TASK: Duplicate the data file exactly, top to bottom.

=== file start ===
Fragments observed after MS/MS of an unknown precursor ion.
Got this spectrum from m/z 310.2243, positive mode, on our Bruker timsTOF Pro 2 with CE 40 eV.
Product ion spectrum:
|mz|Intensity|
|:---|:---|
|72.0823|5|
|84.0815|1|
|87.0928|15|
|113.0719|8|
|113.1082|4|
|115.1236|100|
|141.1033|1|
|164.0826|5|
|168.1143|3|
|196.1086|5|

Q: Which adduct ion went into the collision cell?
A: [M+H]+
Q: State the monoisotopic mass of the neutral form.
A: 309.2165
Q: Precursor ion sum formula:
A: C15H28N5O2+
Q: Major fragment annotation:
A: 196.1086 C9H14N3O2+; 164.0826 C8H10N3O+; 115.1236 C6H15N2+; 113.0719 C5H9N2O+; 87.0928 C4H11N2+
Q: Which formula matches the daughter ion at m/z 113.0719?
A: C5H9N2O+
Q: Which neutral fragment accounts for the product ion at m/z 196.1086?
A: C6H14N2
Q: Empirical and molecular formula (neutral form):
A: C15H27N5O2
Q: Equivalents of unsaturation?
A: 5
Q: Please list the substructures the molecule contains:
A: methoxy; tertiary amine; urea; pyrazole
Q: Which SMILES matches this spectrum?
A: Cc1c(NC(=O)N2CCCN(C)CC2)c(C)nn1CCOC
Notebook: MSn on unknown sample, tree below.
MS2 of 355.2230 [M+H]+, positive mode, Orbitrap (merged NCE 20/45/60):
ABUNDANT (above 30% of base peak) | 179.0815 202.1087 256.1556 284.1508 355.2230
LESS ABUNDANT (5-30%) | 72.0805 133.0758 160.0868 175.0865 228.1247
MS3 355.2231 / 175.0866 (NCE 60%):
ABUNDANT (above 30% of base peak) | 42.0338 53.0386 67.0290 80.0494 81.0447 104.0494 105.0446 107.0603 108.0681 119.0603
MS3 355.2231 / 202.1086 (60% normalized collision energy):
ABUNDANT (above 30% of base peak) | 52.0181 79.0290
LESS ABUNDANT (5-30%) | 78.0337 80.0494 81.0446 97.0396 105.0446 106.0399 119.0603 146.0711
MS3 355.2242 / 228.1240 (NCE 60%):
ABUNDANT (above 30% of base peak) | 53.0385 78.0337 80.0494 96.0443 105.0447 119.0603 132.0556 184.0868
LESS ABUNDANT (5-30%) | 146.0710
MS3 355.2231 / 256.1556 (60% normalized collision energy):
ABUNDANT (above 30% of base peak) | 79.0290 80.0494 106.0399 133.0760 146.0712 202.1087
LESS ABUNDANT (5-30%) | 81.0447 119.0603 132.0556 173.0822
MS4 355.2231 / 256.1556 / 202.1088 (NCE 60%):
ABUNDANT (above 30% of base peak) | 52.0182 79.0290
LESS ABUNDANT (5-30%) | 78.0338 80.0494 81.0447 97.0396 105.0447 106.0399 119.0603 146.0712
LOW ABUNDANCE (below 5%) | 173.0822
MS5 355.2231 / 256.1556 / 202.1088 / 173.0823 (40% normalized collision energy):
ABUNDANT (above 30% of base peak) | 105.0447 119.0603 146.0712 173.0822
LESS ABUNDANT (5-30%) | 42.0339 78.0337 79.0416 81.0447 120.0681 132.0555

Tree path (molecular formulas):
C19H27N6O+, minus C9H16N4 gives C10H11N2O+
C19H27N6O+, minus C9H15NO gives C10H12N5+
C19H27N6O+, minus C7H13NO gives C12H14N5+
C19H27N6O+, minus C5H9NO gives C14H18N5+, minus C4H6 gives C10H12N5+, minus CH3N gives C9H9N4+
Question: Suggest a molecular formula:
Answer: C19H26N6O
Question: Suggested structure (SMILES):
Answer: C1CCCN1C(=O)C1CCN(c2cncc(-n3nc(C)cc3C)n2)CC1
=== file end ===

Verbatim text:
Fragments observed after MS/MS of an unknown precursor ion.
Got this spectrum from m/z 310.2243, positive mode, on our Bruker timsTOF Pro 2 with CE 40 eV.
Product ion spectrum:
|mz|Intensity|
|:---|:---|
|72.0823|5|
|84.0815|1|
|87.0928|15|
|113.0719|8|
|113.1082|4|
|115.1236|100|
|141.1033|1|
|164.0826|5|
|168.1143|3|
|196.1086|5|

Q: Which adduct ion went into the collision cell?
A: [M+H]+
Q: State the monoisotopic mass of the neutral form.
A: 309.2165
Q: Precursor ion sum formula:
A: C15H28N5O2+
Q: Major fragment annotation:
A: 196.1086 C9H14N3O2+; 164.0826 C8H10N3O+; 115.1236 C6H15N2+; 113.0719 C5H9N2O+; 87.0928 C4H11N2+
Q: Which formula matches the daughter ion at m/z 113.0719?
A: C5H9N2O+
Q: Which neutral fragment accounts for the product ion at m/z 196.1086?
A: C6H14N2
Q: Empirical and molecular formula (neutral form):
A: C15H27N5O2
Q: Equivalents of unsaturation?
A: 5
Q: Please list the substructures the molecule contains:
A: methoxy; tertiary amine; urea; pyrazole
Q: Which SMILES matches this spectrum?
A: Cc1c(NC(=O)N2CCCN(C)CC2)c(C)nn1CCOC
Notebook: MSn on unknown sample, tree below.
MS2 of 355.2230 [M+H]+, positive mode, Orbitrap (merged NCE 20/45/60):
ABUNDANT (above 30% of base peak) | 179.0815 202.1087 256.1556 284.1508 355.2230
LESS ABUNDANT (5-30%) | 72.0805 133.0758 160.0868 175.0865 228.1247
MS3 355.2231 / 175.0866 (NCE 60%):
ABUNDANT (above 30% of base peak) | 42.0338 53.0386 67.0290 80.0494 81.0447 104.0494 105.0446 107.0603 108.0681 119.0603
MS3 355.2231 / 202.1086 (60% normalized collision energy):
ABUNDANT (above 30% of base peak) | 52.0181 79.0290
LESS ABUNDANT (5-30%) | 78.0337 80.0494 81.0446 97.0396 105.0446 106.0399 119.0603 146.0711
MS3 355.2242 / 228.1240 (NCE 60%):
ABUNDANT (above 30% of base peak) | 53.0385 78.0337 80.0494 96.0443 105.0447 119.0603 132.0556 184.0868
LESS ABUNDANT (5-30%) | 146.0710
MS3 355.2231 / 256.1556 (60% normalized collision energy):
ABUNDANT (above 30% of base peak) | 79.0290 80.0494 106.0399 133.0760 146.0712 202.1087
LESS ABUNDANT (5-30%) | 81.0447 119.0603 132.0556 173.0822
MS4 355.2231 / 256.1556 / 202.1088 (NCE 60%):
ABUNDANT (above 30% of base peak) | 52.0182 79.0290
LESS ABUNDANT (5-30%) | 78.0338 80.0494 81.0447 97.0396 105.0447 106.0399 119.0603 146.0712
LOW ABUNDANCE (below 5%) | 173.0822
MS5 355.2231 / 256.1556 / 202.1088 / 173.0823 (40% normalized collision energy):
ABUNDANT (above 30% of base peak) | 105.0447 119.0603 146.0712 173.0822
LESS ABUNDANT (5-30%) | 42.0339 78.0337 79.0416 81.0447 120.0681 132.0555

Tree path (molecular formulas):
C19H27N6O+, minus C9H16N4 gives C10H11N2O+
C19H27N6O+, minus C9H15NO gives C10H12N5+
C19H27N6O+, minus C7H13NO gives C12H14N5+
C19H27N6O+, minus C5H9NO gives C14H18N5+, minus C4H6 gives C10H12N5+, minus CH3N gives C9H9N4+
Question: Suggest a molecular formula:
Answer: C19H26N6O
Question: Suggested structure (SMILES):
Answer: C1CCCN1C(=O)C1CCN(c2cncc(-n3nc(C)cc3C)n2)CC1